Serum collection and tissue preparation

At the end of the experiment ( 24 hours after TIL administration ), blood samples were collected via direct heart puncture under light ether anaesthesia. Blood samples were allowed to clot at room temperature and centrifuged at 3000 rpm for 15 minutes after which the sera were separated and stored at -20˚C as aliquots for further biochemical analysis.

After blood collection, mice were sacrificed by deep ether anaesthesia. The hearts were rapidly excised from each animal, trimmed of connecting tissue, and washed free of blood with a 0.9% NaCl solution and distilled water. The heart tissue was blotted over a piece of filter paper and perfused with 50 mM of sodium phosphate buffer saline ( 100 mM Na2HPO4/ NaH2PO4; pH=7.4 ) in an ice cold medium that contained 0.1 mM ethylene diamine tetra acetic acid ( EDTA ) to remove any red blood cells and clots. Then, heart tissues were homogenized in 5-10 ml cold buffer per gram of tissue and centrifuged at 5000 rpm for 30 minutes. The resultant supernatant was transferred into Eppendorf tubes and preserved at -80˚C in a deep freezer until use for various biochemical assays.

Serum biochemical analysis

The sera stored at -20˚C were used for estimation of serum cardiac enzymes LDH, CK and CK-MB. Serum LDH activity was determined enzymatically according to the manufacturer’s protocol using kits from Randox Laboratories Ltd, UK (33). CK activity was estimated according to the method developed by Szasz et al. (34) using a Stanbio™ CK-NAC ( UV-Rate ) Kit ( TX, USA ). Serum CK-MB activity was assessed by an immunoinhibition method developed by Wurzburg et al. (35) using a Stanbio™ Creatine Kinase MB Kit ( TX, USA ).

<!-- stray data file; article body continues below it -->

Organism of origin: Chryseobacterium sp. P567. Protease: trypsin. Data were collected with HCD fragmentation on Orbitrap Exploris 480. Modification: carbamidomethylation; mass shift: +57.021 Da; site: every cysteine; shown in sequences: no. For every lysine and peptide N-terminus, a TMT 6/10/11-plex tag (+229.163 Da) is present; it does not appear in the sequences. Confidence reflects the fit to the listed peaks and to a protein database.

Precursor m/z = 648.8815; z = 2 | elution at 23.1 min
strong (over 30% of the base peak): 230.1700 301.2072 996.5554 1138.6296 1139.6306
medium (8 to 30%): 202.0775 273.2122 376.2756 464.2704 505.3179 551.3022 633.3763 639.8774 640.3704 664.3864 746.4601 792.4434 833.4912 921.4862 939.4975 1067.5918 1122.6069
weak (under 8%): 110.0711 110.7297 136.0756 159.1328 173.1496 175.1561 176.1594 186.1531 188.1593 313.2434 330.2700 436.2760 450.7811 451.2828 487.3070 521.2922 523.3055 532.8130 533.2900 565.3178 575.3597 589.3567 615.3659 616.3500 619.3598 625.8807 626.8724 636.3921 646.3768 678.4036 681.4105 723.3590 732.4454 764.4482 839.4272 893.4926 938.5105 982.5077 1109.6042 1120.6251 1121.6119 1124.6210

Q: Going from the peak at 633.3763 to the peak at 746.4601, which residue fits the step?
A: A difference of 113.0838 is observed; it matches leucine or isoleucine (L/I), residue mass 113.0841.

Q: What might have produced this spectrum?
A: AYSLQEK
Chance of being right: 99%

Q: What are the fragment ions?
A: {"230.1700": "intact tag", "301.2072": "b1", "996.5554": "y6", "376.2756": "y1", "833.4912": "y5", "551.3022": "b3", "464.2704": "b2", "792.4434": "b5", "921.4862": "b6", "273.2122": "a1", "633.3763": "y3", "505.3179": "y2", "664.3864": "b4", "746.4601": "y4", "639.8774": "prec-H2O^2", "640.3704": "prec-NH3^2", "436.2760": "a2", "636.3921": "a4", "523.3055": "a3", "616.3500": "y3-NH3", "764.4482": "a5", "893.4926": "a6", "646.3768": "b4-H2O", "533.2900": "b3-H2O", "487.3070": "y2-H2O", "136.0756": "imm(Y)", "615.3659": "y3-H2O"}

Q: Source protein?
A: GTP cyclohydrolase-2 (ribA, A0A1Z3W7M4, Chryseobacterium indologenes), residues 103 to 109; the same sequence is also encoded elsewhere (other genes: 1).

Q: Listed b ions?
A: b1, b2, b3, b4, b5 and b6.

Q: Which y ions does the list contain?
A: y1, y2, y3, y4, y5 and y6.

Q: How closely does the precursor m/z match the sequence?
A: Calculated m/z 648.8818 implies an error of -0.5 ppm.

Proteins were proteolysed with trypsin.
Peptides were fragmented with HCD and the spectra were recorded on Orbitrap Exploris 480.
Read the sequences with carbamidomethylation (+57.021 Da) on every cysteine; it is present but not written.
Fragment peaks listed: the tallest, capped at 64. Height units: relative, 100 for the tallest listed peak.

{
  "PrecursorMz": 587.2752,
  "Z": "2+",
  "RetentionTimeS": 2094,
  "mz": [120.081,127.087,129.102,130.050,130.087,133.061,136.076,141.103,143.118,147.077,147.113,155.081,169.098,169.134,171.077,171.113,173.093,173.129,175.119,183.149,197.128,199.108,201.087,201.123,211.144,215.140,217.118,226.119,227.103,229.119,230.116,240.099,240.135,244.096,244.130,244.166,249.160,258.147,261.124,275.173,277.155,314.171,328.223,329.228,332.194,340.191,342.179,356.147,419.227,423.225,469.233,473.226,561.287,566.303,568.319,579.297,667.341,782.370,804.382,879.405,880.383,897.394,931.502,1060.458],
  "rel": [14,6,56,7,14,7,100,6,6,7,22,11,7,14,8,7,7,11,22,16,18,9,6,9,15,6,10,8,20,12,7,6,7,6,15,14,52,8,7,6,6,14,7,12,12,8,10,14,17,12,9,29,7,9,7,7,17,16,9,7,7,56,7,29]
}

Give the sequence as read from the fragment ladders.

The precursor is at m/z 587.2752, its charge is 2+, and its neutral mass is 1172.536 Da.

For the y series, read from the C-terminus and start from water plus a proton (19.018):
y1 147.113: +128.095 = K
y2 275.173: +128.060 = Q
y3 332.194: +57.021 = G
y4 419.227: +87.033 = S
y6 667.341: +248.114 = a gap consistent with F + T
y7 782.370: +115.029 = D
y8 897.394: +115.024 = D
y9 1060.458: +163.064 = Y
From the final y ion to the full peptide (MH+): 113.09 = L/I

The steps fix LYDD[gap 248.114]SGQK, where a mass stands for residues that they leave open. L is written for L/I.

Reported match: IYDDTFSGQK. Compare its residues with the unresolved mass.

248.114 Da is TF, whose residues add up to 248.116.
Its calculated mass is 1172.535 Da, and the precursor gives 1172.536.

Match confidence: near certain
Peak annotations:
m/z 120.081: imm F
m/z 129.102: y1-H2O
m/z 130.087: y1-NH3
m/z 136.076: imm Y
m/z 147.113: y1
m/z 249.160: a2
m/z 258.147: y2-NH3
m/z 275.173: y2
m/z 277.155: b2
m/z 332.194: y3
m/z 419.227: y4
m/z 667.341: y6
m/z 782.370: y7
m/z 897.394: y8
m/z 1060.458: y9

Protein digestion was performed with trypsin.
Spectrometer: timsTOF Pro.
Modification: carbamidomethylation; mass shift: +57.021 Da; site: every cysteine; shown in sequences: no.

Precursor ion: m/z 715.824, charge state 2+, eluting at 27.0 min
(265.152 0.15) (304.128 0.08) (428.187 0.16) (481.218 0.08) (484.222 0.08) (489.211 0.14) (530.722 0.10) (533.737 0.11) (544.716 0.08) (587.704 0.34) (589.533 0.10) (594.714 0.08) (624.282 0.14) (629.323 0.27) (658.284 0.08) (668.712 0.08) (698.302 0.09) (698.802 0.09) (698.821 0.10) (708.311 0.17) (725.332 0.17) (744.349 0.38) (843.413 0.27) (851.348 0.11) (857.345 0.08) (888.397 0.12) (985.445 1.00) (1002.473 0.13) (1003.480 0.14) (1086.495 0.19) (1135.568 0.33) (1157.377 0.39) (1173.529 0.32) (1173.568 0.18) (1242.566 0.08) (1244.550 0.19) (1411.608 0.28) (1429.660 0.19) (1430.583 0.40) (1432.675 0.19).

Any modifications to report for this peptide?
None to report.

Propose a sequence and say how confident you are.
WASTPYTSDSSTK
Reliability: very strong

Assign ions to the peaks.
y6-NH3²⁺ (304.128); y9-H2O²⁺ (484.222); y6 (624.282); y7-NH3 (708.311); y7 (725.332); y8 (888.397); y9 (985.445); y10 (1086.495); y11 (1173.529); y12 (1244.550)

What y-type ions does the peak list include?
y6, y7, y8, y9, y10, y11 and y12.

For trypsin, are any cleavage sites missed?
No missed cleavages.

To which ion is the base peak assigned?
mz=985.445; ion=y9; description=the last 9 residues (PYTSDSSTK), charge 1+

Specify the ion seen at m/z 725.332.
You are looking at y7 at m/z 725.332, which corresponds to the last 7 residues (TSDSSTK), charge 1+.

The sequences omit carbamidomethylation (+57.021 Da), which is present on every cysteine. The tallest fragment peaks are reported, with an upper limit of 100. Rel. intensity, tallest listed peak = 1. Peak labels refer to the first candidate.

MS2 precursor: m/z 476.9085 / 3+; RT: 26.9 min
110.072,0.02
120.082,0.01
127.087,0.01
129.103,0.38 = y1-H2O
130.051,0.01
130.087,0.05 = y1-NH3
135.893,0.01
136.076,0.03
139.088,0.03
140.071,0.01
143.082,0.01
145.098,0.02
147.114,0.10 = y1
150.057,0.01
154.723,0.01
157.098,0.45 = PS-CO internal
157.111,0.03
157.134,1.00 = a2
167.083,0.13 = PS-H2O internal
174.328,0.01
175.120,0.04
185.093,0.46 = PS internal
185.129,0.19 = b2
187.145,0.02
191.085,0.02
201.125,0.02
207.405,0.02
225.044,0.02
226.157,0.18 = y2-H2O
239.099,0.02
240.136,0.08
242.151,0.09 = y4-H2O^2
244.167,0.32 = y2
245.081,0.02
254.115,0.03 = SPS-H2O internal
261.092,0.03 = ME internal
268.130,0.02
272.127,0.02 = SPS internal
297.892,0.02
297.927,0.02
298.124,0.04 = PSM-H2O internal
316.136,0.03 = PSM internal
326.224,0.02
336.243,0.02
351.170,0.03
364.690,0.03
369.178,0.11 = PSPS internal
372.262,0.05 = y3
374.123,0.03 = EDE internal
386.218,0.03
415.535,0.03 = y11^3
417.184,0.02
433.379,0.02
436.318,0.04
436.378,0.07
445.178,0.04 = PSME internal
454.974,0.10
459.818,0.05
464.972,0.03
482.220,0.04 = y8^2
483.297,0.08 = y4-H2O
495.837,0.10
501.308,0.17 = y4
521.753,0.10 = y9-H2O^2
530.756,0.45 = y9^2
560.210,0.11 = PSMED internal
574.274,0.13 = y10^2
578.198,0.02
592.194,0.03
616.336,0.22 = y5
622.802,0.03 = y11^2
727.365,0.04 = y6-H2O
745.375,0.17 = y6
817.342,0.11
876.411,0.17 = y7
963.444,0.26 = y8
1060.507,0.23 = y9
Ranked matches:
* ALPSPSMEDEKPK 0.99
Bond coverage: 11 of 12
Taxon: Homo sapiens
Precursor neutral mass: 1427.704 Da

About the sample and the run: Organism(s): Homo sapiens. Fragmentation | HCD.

Evaluation of tissue lipid peroxidation and antioxidant enzymes

Lipid peroxidation was evaluated by measurement of MDA content in cardiac tissues according to Mihara and Uchiyama (36). The non-enzymatic antioxidant biomarker, GSH was assessed according to Beutler et al. (37). The enzymatic antioxidant biomarkers, SOD was evaluated according to Nishikimi et al. (38) and CAT according to Aebi (39). In addition, TAC was determined according to Koracevic et al. (40).

Statistical analysis

Data are presented as mean ± standard error of mean ( SEM ). Statistical significance was assessed by the statistical package for social sciences ( SPSS ) version 16. For comparison, we used the one-way analysis of variance ( ANOVA ) test and a post-comparison was carried out with Duncan’s multiple range test for post hoc analysis. Statistical significance was acceptable at the level of p≤0.05.


Serum biochemical analysis

The effects of TIL intoxication as well as the preventive effects of SP on serum biochemical analysis are shown in table 1,. There were significant increases ( p≤0.05 ) in serum cardiac injury markers LDH ( 213.88% ), CK ( 390.16% ) and CK-MB ( 900.64% ) recorded in TIL intoxicated rats compared to the untreated control group.

Pre-treatment with SP at doses of 500 and 1000 mg/kg for 5 consecutive days prior to TIL intoxication dose-dependently ameliorated the changes in the majority of studied serum parameters. The results indicated that SP effectively reduced TILinduced cardiotoxicity. SP pre-administration at a dose of 500 mg/kg significantly ( p≤0.05 ) reduced serum cardiac injury biomarkers LDH ( approximately 63.73% ), CK ( 43.48% ) and CK-MB ( 56.37% ). At a dose of 1000 mg/kg, LDH ( approximately 56.16% ), CK ( 28.28% ) and CK-MB ( 28.38% ) biomarkers showed significant ( p≤0.05 ) reductions.